Susan Kay Quatro, a.k.a. Suzi Quatro, has sold 55 million singles and LPs, scored five U.K. Top 10s and twelve Top 50s including two chart-toppers, followed in the footsteps of Ethel Merman onstage, appeared on television’s Happy Days, and influenced a “Who’s Who” including Joan Jett and The Go-Go’s. Quatro is billed as The Girl from Detroit City on her first-ever retrospective box set which has been recently released by Cherry Red Records. This 4-CD, 82-song book-style box is packed with unreleased material. It tracks Quatro’s singular career as a rock-and-roller from her first release, at 14 years old, as a member of the all-girl band with the provocative name of The Pleasure Seekers, all the way through the present day. The first three discs trace a chronological arc, while the fourth rounds up various rarities and never-before-heard recordings dating as far back as the beginning of her solo career.
For most, Suzi Quatro’s story begins when Mickie Most (The Animals, Lulu, Donovan) saw her in Detroit in 1971. The producer’s discovery paved the way for the transatlantic crossing that made the singer-songwriter as much a product of England as her native America. But The Girl from Detroit City starts earlier, with 1965’s “What a Way to Die” and the fourteen-year old Suzi, credibly rocking out in proto-punk garage style. Her throaty drawl was already well in place as well as her talent on the bass. But when the band (also including her sisters Arlene and Patti) was signed to Mercury Records, studio players were called in to augment their sound. Two Mercury-era tracks show the versatility of The Pleasure Seekers, however. George Fischoff and Carole Bayer (later to add Sager to her surname) supplied the brassy girl-pop of 1967’s regional hit “Light of Love.” Two more veteran songwriters, Jerry Ross and Mort Shuman, penned the following year’s uptempo “Locked in Your Love,” which never made it past the test pressing stage but happily is included here.
This collection hits all of the high points of Quatro’s impressive career including her 1973 solo debut single, “Rolling Stone,” produced by Most and featuring Peter Frampton on guitar, and its follow-up, “Can the Can,” which just happened to be her first U.K. No. 1. Written and produced by Nicky Chinn and Mike Chapman, “Can” – as well as follow-ups like “48 Crash,” “Glycerine Queen,” and the No. 1 “Devil Gate Drive” – fit snugly into the glam rock ethos. The Elvis-inspired, black leather-clad Suzi didn’t particularly identify with the glitzy likes of Alvin Stardust, Bowie and Bolan, but the crunchy guitars, stomping beat and high-pitched vocals of her most successful singles had the self-assured swagger of glam’s greatest. A particular treat are the pre-“Rolling Stone” cuts produced by Most which premiere on Disc Four of the box, in which both artist and producer are searching for a sound. When Most paired Quatro with Chapman and Chinn, they certainly found it!
Quatro developed her distinctive and identifiable style early on, but she wasn’t averse to sonic experimentation, either. “Roman Fingers” (the B-side of the glammed-out rock of U.K. Top 20 hit “Daytona Demon”) has a “Stuck in the Middle with You”-esque, country-influenced vibe. Quatro co-wrote “Roman Fingers” as part of the agreement that saw her writing her own flips when Chapman and Chinn were churning out A-sides. Quatro had a clear grasp on her sound, as evidenced by “In the Morning,” another worthy B-side that could easily have been on the other side of the 45.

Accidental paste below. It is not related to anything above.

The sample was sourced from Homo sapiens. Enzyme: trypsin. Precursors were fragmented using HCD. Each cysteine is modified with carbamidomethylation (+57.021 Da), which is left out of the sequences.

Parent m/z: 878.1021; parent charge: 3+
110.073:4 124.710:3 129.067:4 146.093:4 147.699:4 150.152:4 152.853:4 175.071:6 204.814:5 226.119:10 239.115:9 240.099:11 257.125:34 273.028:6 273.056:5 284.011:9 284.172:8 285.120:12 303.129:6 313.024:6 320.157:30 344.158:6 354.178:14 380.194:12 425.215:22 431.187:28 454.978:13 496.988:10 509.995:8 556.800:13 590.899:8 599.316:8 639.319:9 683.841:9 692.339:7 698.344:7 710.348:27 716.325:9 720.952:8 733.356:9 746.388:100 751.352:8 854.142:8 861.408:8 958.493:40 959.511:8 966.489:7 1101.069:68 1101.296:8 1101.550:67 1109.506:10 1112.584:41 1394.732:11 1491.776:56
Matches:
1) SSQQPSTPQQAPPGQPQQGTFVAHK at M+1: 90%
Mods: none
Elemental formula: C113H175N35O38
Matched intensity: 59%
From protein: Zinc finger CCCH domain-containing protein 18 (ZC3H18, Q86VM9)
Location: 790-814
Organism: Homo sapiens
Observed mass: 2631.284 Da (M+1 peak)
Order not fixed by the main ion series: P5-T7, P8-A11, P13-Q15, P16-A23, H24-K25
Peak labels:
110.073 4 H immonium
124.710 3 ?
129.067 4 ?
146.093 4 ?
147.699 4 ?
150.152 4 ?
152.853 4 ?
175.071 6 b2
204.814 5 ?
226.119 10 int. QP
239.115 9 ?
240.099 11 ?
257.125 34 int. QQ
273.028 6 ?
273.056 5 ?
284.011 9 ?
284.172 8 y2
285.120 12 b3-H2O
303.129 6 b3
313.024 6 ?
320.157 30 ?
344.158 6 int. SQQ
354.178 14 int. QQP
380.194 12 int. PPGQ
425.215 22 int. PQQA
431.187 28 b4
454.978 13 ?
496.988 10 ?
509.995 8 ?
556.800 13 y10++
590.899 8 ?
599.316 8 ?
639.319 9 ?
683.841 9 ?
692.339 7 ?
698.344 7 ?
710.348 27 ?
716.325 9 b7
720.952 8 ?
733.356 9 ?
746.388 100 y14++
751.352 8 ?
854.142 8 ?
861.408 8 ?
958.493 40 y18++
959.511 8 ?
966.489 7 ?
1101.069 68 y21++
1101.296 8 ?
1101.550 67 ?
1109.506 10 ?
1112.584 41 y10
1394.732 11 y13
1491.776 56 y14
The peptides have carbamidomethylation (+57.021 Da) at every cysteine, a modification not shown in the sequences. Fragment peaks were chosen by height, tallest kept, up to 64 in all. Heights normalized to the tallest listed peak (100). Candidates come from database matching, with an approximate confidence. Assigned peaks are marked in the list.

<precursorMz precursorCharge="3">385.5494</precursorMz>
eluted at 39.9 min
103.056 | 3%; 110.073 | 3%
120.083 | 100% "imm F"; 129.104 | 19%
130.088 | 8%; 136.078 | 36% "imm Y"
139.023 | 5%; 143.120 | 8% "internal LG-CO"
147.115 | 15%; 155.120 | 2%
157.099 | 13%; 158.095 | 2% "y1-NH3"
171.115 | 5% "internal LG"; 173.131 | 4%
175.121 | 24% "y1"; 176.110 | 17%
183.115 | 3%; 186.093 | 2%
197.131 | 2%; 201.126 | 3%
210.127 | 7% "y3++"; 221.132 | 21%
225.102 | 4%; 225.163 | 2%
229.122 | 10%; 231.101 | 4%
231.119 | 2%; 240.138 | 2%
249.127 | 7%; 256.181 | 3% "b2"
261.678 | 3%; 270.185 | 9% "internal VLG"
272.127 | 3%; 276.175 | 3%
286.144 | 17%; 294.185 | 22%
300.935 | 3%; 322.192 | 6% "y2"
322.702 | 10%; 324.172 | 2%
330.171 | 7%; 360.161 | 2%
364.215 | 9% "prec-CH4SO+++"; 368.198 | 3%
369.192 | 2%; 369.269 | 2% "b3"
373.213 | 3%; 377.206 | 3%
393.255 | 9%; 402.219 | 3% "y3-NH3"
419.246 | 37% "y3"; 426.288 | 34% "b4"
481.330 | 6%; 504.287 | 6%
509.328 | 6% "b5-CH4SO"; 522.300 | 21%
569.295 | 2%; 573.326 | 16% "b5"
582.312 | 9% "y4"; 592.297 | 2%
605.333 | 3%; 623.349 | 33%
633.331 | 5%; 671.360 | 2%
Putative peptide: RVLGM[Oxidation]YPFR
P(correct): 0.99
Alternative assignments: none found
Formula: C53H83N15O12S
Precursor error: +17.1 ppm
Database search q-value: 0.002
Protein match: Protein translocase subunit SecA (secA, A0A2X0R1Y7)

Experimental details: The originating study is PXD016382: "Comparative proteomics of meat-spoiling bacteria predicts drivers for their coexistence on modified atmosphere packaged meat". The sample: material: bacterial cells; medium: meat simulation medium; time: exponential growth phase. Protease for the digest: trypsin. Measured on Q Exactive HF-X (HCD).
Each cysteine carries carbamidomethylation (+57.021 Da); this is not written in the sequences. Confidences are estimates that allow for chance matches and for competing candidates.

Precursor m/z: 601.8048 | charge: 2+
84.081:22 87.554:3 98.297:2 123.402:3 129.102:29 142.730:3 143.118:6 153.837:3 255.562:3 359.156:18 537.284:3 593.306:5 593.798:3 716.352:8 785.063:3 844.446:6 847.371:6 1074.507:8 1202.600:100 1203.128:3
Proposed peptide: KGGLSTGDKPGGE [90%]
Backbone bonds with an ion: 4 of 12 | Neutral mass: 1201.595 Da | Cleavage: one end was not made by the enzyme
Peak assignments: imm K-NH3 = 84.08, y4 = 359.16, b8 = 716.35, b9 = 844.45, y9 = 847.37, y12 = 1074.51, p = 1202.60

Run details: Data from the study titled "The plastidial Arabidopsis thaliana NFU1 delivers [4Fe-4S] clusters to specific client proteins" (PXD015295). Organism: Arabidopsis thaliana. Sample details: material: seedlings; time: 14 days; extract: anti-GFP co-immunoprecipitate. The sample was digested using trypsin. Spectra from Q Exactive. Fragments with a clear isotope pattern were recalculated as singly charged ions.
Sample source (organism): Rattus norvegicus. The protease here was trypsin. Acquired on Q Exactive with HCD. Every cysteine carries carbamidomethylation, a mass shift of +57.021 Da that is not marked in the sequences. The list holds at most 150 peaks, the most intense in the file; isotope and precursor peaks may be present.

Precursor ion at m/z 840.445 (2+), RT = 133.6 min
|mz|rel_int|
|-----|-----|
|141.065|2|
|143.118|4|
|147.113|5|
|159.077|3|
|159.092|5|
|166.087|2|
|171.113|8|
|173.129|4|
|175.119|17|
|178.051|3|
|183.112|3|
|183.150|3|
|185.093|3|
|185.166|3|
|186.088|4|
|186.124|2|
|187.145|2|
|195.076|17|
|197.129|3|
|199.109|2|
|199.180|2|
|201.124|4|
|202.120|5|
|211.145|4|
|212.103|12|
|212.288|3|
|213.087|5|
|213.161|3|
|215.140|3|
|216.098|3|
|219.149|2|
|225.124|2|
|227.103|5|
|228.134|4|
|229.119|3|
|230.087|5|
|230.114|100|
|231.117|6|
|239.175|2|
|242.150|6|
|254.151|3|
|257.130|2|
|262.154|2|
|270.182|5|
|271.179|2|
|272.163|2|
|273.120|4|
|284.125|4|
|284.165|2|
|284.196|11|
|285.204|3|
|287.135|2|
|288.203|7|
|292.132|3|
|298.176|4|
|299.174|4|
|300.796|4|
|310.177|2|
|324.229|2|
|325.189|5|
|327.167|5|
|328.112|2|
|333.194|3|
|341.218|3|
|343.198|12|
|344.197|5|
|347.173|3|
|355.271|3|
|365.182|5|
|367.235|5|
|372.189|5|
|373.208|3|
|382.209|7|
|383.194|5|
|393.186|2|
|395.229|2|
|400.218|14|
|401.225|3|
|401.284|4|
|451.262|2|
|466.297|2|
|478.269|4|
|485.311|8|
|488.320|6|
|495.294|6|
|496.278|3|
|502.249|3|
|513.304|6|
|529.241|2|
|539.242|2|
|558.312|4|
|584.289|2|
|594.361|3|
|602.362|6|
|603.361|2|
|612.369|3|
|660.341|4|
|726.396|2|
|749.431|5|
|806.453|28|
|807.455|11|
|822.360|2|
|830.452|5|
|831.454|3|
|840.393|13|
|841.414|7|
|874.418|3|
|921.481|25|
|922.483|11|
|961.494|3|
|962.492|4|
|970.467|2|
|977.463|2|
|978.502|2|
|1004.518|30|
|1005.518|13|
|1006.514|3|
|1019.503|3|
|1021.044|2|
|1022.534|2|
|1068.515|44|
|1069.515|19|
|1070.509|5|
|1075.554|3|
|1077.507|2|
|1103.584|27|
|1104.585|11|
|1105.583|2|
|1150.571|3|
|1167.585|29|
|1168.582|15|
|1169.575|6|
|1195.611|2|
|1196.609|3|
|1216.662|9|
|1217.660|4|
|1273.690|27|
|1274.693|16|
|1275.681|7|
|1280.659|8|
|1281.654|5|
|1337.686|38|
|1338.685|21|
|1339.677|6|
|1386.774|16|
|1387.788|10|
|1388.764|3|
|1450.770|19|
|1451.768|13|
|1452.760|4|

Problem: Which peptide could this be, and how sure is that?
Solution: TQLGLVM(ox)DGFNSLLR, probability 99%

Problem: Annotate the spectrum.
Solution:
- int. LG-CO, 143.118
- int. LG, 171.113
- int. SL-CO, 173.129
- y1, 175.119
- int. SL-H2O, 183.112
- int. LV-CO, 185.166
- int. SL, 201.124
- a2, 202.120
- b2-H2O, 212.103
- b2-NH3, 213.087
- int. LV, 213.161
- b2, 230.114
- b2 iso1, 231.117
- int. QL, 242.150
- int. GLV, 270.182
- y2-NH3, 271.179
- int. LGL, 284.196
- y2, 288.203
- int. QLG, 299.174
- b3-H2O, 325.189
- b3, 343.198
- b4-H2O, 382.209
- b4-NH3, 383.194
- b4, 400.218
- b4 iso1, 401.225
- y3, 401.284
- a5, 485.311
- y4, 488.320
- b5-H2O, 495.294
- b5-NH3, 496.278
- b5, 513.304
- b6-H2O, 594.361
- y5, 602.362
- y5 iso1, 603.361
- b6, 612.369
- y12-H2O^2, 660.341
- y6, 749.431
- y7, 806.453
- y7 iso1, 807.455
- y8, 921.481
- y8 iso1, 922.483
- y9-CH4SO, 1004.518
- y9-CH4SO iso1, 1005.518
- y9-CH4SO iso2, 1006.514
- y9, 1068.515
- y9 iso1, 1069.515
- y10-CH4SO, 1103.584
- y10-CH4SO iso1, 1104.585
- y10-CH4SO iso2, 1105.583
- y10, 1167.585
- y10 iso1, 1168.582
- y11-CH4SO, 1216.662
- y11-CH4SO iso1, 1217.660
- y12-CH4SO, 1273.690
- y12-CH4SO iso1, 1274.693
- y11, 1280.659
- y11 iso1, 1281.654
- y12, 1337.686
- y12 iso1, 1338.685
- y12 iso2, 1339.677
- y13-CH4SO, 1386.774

But even with such a well-defined sound, Quatro knew when it was time to expand her horizons. As it progresses chronologically over its four discs, The Girl from Detroit City showcases the singer’s mastery of other styles. The funky bassline of 1975’s “Your Mamma Won’t Like Me” augured for a new sound as did the smoking, insinuating horns of “I Bit Off More Than I Could Chew.” From the Your Mamma Won’t Like Me album of the same year, the singer embraced a big string sound on “Michael.”
There’s more after the jump!
In 1976, Quatro recorded the song “American Lady,” confessing, “I need you, America…I miss America.” And America – or at least Paramount Television and comedy great Garry Marshall – needed her, too! The stage was set for Quatro’s U.S. breakthrough when she was cast on the fifth season (1977-1978) of Marshall’s 1950s-set sitcom Happy Days as bass-playing rock chick Leather Tuscadero. With her profile raised, 1978’s If You Knew Suzi scored Quatro her first Top 40 U.S. LP. That year, the country-rock foray “If You Can’t Give Me Love” nearly cracked the American Top 40 singles chart; it had reached the Top 5 in the U.K., Ireland, Germany, Holland, Switzerland, Belgium and South Africa! (Country would continue to play a role in the artist’s sound as heard on tracks here including 1982’s “Heart of Stone” and the Chris Andrews-written and produced “Two Miles Out of Georgia,” with its weeping steel guitar part.) Later in ’78, though, Suzi had that American breakthrough when her duet with the gravel-voiced Chris Norman of Smokie on “Stumblin’ In” hit the U.S. Top 5. (It’s one of a few duets here; another great moment is her 1986 synth-pop makeover of “Wild Thing” with The Troggs’ Reg Presley. A scorching 2005 take on the Eagles hit “Desperado” features Jeff Beck on guitar.)